Dictionary of National Biography: May’s online resource of the month

Sandeep Dhaliwal, our Tri-borough Reference Librarian, writes:

The Oxford Dictionary of National Biography (DNB) is the national record of men and women who have shaped British history and culture, worldwide, from the Romans to the 21st century. It is free for library members and now includes biographies of 59,003 men and women who died in or before the year 2010 — plus 504 ‘Theme’ articles for reference and research.

If you’re into lists, try Chiefs of the Secret Intelligence Service or Captains of the England Cricket Team– how about a list of Musical chart-toppersAngry young men, or Viking and Scandinavian kings and leaders?

Want to know more about the DNB?

  • No living person is included in the DNB; it currently covers those who died in or before the year 2010.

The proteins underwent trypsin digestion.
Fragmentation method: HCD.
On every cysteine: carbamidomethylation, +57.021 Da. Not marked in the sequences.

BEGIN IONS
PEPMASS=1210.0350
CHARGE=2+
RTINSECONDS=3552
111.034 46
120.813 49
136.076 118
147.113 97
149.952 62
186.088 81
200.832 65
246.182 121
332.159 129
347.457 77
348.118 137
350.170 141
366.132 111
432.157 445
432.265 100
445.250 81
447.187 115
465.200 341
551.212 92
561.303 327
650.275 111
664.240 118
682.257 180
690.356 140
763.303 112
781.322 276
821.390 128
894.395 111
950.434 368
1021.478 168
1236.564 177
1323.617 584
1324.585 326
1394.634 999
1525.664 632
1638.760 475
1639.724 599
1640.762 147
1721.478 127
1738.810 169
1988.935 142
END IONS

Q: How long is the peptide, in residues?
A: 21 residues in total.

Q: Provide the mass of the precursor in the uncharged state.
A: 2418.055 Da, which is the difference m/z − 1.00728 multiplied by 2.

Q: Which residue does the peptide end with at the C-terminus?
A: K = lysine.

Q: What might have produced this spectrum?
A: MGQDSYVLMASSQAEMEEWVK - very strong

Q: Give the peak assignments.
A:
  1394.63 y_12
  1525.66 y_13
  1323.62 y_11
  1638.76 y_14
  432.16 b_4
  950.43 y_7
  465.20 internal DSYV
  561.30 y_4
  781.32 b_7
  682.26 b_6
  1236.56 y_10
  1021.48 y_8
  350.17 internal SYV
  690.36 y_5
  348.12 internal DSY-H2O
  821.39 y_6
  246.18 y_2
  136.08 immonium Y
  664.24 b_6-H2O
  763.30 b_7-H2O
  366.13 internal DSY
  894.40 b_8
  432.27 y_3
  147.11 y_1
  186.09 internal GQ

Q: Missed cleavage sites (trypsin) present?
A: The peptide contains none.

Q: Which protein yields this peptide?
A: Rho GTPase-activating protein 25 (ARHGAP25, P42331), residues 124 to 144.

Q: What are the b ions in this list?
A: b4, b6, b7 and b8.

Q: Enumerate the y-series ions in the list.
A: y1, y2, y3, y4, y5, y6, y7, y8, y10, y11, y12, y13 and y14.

• To have an entry in the Dictionary is not an ‘honour;’ rather it’s an acknowledgement that an individual has shaped an aspect of national life (for good or ill), and is duly recorded for today’s, and future readers and researchers with an interest in the British past.
  • Includes over 11,500 portraits covering 2000 years of British history, the portraits include a wide range of forms—busts, medals, statues, effigies, death masks, and silhouettes, as well as more ‘conventional’ paintings and photographs.
  • Accessibility: Free to use and available 24/7!

Below is an example of a typical entry which includes wealth at death, sources and referencing at the very bottom;

Sir Robert William Robson
Sir Robert William Robson

In case you’re interested, Sir Bobby Robson’s wealth at death was £3,552,430!

A full list of online resources which the library service currently offers is available here: http://www.rbkc.gov.uk/leisureandlibraries/libraries/onlinedatabases.aspx
For a demonstration of a particular resource at Kensington Reference Library please e-mail information@rbkc.gov.uk. A member of staff will be delighted to help and set you off on your own journey of discovery.

June’s blog entry will feature Learning Nexus.